For me, combining time outdoors with music gets a big thumbs. When I add a physical activity, then I’m on a roll. With earbuds in place, I set out. Walking my dog or plain just walking, hiking, or swimming, those are the ways I find creativity. In fact, I wrote this blogpost outside, under an umbrella. It didn’t matter that it was raining, I was inspired.

Mood Music

Of course, my earbuds were secure and the music was blasting. Once I get into my writing zone, I find myself seeking a song to fit the scene I’m writing. I can physically be anywhere — my home, a coffeeshop, by a pool — as long as I have my “writing music” on, I find what inspires me. Music helps me create my characters, and it’s a method used by other authors too.

Shell Game Playlist

I comprised several playlists while writing Shell Game since I had a wide range of characters with distinct personalities and interests. For me, the right song can solve dialogue and behavior roadblocks. A prime example is the character of Blake Myers. I knew that I wanted my strong female protagonist to have an equally strong male protagonist that would lead towards something more than a business partnership. Nevertheless, I found it difficult to create a person to fit with my female lead, Taryn, without superseding her personality. I also wanted someone whose character and voice would evolve as he and Taryn got to know each other’s attributes and faults. Maintaining this dynamic tension would be integral to Shell Game and subsequent books in the series. Creating believable, multidimensional characters would only enhance the medical suspense and thriller tale I would weave.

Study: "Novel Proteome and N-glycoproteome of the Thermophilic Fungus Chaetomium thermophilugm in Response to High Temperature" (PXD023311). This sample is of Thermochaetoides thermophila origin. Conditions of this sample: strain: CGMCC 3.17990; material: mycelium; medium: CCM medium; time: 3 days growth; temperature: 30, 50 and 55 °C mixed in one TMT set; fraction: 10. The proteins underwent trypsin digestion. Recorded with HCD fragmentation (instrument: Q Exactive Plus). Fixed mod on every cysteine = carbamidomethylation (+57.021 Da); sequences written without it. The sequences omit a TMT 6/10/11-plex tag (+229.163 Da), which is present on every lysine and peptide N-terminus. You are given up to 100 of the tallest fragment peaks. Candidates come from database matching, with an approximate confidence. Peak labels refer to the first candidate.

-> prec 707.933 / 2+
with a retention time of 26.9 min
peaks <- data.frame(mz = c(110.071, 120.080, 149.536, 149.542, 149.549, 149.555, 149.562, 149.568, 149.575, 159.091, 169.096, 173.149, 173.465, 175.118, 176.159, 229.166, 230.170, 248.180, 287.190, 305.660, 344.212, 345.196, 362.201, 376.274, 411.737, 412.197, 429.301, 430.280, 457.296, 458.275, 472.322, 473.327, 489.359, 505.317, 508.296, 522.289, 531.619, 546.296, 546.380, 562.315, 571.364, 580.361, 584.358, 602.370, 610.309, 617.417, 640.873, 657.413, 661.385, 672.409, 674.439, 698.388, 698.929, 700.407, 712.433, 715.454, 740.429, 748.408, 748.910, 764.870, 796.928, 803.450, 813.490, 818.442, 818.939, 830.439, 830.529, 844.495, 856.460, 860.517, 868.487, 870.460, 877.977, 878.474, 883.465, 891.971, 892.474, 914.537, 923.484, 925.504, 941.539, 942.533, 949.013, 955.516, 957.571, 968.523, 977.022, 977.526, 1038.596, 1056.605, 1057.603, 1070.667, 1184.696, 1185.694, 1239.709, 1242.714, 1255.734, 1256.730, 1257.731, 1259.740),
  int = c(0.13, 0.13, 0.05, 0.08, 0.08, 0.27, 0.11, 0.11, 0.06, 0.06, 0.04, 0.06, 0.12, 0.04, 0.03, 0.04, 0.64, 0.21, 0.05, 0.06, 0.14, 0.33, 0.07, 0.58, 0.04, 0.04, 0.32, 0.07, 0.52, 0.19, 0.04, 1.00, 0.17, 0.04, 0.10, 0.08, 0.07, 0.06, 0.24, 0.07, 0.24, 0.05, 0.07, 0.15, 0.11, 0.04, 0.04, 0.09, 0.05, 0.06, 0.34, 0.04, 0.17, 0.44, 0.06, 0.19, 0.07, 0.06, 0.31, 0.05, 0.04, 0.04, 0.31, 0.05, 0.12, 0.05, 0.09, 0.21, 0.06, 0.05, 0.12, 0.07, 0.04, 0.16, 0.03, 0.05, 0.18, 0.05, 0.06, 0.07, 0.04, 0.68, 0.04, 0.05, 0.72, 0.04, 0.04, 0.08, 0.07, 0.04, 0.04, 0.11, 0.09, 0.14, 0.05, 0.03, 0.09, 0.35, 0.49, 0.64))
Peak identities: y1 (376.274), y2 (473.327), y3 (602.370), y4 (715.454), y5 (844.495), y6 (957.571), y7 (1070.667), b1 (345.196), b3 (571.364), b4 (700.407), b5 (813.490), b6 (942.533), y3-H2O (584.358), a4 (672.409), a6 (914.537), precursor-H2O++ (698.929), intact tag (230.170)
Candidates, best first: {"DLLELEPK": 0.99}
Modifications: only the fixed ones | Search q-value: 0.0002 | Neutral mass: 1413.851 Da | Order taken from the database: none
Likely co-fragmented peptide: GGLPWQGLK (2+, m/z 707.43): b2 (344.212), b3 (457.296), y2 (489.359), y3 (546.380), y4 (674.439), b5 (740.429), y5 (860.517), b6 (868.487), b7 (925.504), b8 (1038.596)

Classical to Country

I am a musical polyglot. I enjoy listening to everything from classical to country, rap to rock, electronica to reggae, and yes, even grunge. Putting my music library on shuffle can end up with some interesting selections back to back. The shuffle play action is how I ended up with music that helped me write about and learn Blake Myers. The song “Real Good Man” by Tim McGraw sealed the deal. I heard that song on a day when I had written and discarded more pages than I care to admit. I was trying to figure out how Taryn and Blake met and instantly came into conflict. With that song, everything about Blake clicked and the writing flowed. Soon after, I made a Blake playlist to go with my Taryn playlist. 

Some of my ‘Taryn’ songs included:

  • “Good as it Gets” by Beth Hart.
  • “Beautiful Stranger” by Madonna
  • “Freedom” by Beyonce

To find the right mindset to create intrigue, spying, and crazy characters came from:

  • “Furious Angels” by Rob Dougan
  • “Saladin” by Hybrid
  • “Mumbai Power” by Skrillex
  • “I’m on Everything” by Bad Meets Evil 

The right music can transport me and help me see my characters and plot with clarity. My personal writing soundtrack changed as I perfected my manuscript, and was as fun to curate as the book was to write.